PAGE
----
Growing numbers of mum and dad investors are looking to ditch their property investments on the back of tougher landlord conditions, according to the boss of a peer to peer mortgage lender.

Luke Jackson, chief executive of Southern Cross Partners, says small-time landlords are feeling the pressure from bank loan restrictions, changes to the Healthy Homes Guarantee Act 2017 and fears of how methamphetamine contamination could ruin their retirement planning.

"The feedback we're getting is that small mum and pop property investors are becoming increasingly uncomfortable with the title landlord and the increased liabilities and obligations that this carries – they are in it to build a small nest egg for retirement.

Jackson said there was growing concerns around the costs landlords face to make their investment properties compliant with new legislation.

"They've heard a number of promises to tenants from the new Labour Government – particularly the promise to increase the no-reason 90-day notice to 180 days.

"Coupled with this are horror stories about methamphetamine use in New Zealand and the devastating cost it can visit on a landlord."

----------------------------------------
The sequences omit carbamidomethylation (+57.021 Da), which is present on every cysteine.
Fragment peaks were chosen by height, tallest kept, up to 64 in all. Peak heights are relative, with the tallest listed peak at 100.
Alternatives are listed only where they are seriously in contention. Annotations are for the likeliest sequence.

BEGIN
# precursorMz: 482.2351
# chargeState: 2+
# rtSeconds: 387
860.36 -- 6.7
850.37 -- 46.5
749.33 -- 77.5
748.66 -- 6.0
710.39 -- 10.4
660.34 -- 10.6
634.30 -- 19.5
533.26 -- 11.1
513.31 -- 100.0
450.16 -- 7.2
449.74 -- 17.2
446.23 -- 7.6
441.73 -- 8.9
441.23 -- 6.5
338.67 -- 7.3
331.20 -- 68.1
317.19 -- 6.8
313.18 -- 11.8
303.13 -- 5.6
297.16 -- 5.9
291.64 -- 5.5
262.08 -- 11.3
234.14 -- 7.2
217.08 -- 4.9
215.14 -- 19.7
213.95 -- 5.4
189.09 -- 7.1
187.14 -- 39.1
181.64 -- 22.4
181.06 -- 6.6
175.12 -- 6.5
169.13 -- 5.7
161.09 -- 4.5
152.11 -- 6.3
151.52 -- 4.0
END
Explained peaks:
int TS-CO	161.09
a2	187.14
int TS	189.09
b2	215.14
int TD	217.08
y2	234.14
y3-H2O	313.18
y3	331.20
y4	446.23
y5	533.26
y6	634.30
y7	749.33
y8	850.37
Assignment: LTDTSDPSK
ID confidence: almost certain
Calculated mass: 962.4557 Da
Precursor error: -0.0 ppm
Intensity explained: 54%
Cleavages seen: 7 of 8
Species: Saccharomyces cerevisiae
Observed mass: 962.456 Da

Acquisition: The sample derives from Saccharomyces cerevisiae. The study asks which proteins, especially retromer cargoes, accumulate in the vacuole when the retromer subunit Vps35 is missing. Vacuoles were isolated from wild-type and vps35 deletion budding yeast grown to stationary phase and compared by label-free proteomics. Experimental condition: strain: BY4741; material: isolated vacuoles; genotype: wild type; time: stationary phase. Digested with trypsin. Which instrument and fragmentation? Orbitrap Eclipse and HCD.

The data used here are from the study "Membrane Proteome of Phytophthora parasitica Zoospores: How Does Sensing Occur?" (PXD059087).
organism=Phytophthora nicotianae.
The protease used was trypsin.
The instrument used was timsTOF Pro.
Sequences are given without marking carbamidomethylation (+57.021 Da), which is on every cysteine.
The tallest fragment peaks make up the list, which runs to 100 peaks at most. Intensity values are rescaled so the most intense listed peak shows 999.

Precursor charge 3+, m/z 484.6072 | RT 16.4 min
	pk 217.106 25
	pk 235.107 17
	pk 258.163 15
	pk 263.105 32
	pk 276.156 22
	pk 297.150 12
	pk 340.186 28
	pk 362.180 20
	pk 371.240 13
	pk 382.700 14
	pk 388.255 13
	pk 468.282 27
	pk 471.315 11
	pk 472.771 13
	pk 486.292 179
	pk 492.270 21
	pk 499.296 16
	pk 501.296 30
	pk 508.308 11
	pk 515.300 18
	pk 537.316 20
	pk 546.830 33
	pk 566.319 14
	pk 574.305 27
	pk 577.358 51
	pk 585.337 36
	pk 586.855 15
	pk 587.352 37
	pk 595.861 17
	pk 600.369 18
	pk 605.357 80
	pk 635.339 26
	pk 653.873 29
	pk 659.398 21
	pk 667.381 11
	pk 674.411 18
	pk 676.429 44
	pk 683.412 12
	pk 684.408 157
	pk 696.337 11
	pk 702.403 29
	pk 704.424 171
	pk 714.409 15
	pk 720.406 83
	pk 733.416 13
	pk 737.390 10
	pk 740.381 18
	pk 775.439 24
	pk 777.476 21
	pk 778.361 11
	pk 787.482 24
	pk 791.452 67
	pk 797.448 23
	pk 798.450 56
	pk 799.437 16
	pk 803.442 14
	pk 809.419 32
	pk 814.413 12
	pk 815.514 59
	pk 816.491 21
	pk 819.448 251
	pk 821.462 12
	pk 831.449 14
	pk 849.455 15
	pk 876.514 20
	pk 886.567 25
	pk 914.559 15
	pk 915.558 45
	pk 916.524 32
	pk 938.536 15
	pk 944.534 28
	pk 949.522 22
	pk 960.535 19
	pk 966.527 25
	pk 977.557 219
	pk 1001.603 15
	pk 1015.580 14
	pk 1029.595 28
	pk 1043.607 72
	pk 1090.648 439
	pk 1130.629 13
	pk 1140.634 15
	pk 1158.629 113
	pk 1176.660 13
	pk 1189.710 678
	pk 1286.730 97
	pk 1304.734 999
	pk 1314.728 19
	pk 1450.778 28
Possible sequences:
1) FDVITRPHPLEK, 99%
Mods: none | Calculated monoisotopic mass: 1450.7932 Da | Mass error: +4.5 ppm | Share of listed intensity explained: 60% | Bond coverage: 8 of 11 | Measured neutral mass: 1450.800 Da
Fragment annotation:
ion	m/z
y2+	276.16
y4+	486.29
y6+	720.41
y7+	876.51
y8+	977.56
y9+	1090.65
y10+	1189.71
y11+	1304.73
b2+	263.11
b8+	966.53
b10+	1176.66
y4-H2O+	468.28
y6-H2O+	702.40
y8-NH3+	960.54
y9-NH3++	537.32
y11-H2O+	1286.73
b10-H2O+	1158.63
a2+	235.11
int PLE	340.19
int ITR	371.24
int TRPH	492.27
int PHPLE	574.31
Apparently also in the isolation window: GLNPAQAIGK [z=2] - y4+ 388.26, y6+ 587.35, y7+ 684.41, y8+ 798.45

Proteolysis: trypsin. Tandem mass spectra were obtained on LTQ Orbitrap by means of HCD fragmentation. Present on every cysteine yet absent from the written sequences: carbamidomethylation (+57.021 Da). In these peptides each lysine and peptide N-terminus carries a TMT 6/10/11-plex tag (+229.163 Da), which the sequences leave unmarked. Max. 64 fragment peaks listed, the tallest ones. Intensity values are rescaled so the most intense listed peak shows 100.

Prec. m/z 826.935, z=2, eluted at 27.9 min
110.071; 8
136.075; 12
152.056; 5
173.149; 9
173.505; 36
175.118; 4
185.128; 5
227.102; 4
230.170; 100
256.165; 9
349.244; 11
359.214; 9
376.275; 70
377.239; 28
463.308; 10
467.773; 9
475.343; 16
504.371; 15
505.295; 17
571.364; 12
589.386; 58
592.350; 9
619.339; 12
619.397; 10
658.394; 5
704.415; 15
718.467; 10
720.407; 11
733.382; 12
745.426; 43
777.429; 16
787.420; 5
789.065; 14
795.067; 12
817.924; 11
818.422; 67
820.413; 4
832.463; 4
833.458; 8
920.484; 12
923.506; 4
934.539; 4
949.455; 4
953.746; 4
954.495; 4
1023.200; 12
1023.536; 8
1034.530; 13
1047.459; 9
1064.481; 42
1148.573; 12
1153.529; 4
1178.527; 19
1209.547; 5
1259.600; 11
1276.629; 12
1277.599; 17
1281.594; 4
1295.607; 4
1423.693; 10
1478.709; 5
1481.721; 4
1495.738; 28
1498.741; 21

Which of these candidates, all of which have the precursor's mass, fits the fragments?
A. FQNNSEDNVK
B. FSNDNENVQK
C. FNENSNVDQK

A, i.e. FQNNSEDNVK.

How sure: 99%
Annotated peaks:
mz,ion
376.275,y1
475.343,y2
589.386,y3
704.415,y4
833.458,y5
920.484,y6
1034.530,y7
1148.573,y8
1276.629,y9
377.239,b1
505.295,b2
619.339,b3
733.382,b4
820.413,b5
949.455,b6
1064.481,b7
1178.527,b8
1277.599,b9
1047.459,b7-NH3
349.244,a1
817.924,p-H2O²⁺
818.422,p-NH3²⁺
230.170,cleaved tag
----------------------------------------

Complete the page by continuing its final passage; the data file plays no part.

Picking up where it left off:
Jackson said while many of the changes may result in rent increases, rental yields aren't expected to change.

Reserve Bank restrictions on bank lending to property investors have eased this month with the equity requirement dropping from 40 per cent to 35 per cent.

But Jackson said even with the easing it was an investment that still tied up more capital than was historically the norm.

"Previously, investors could recoup this with strong capital gains, but with a slowing property market investors are now unsure if any net gain will be realised.

"Coupled with low and stagnating rental yields, property investment is losing its shine for many."

Jackson's view comes on the back of a property investors survey which found landlords welcome longer-term tenancies but are cautious about other proposed changes to tenancy law.

The research by the Auckland Property Investors' Association polled more than 500 active Auckland landlords about the extent to which they expected to be affected by various proposals related to the residential tenancy market.

Landlords across the board responded favourably towards the relaxation of loan-to-value restrictions, better security of tenure through longer-term tenancies and the Healthy Homes Guarantee Act, the association said.

The survey found that landlords were most concerned about the prospects of a capital gains tax, debt-to-income restriction, and the removal of the 42-day notice to terminate.